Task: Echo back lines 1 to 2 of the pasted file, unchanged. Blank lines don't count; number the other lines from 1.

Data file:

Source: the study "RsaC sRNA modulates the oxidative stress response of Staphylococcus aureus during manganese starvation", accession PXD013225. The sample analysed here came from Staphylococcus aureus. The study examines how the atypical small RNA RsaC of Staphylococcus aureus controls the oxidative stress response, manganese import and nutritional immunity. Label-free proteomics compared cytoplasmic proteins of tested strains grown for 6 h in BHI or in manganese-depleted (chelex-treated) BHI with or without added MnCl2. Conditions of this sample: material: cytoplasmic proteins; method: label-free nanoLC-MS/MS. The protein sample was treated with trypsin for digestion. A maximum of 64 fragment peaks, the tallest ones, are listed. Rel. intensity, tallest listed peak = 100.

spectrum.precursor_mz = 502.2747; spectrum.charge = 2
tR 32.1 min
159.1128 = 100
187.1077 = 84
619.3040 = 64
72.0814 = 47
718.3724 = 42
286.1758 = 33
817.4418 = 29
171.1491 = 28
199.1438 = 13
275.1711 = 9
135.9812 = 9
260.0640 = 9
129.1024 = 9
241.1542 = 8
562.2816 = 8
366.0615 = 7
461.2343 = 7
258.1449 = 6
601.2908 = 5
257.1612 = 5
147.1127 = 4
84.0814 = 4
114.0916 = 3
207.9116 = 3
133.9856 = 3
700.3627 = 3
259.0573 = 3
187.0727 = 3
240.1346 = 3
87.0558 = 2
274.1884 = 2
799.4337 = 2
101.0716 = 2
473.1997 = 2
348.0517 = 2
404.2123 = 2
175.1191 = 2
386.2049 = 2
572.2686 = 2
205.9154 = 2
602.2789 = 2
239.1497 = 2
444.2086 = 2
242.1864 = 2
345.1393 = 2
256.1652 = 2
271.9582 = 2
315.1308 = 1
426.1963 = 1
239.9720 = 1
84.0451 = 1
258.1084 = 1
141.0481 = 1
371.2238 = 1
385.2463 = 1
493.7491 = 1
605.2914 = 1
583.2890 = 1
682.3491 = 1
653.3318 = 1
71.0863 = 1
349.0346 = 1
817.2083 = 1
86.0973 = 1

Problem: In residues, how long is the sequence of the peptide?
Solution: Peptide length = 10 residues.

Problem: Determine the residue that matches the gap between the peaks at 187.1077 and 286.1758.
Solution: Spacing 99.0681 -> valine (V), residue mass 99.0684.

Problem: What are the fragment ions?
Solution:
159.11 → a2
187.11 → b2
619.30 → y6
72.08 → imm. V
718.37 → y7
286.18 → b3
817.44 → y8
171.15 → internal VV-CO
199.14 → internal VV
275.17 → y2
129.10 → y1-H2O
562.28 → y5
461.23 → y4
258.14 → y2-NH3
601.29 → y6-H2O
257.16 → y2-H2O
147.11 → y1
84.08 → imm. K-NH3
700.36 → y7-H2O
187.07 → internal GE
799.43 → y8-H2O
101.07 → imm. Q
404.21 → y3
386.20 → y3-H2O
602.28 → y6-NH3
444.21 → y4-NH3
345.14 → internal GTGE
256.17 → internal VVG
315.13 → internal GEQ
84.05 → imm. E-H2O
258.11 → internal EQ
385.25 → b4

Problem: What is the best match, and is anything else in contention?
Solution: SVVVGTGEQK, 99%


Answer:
Source: the study "RsaC sRNA modulates the oxidative stress response of Staphylococcus aureus during manganese starvation", accession PXD013225. The sample analysed here came from Staphylococcus aureus. The study examines how the atypical small RNA RsaC of Staphylococcus aureus controls the oxidative stress response, manganese import and nutritional immunity. Label-free proteomics compared cytoplasmic proteins of tested strains grown for 6 h in BHI or in manganese-depleted (chelex-treated) BHI with or without added MnCl2. Conditions of this sample: material: cytoplasmic proteins; method: label-free nanoLC-MS/MS. The protein sample was treated with trypsin for digestion. A maximum of 64 fragment peaks, the tallest ones, are listed. Rel. intensity, tallest listed peak = 100.

spectrum.precursor_mz = 502.2747; spectrum.charge = 2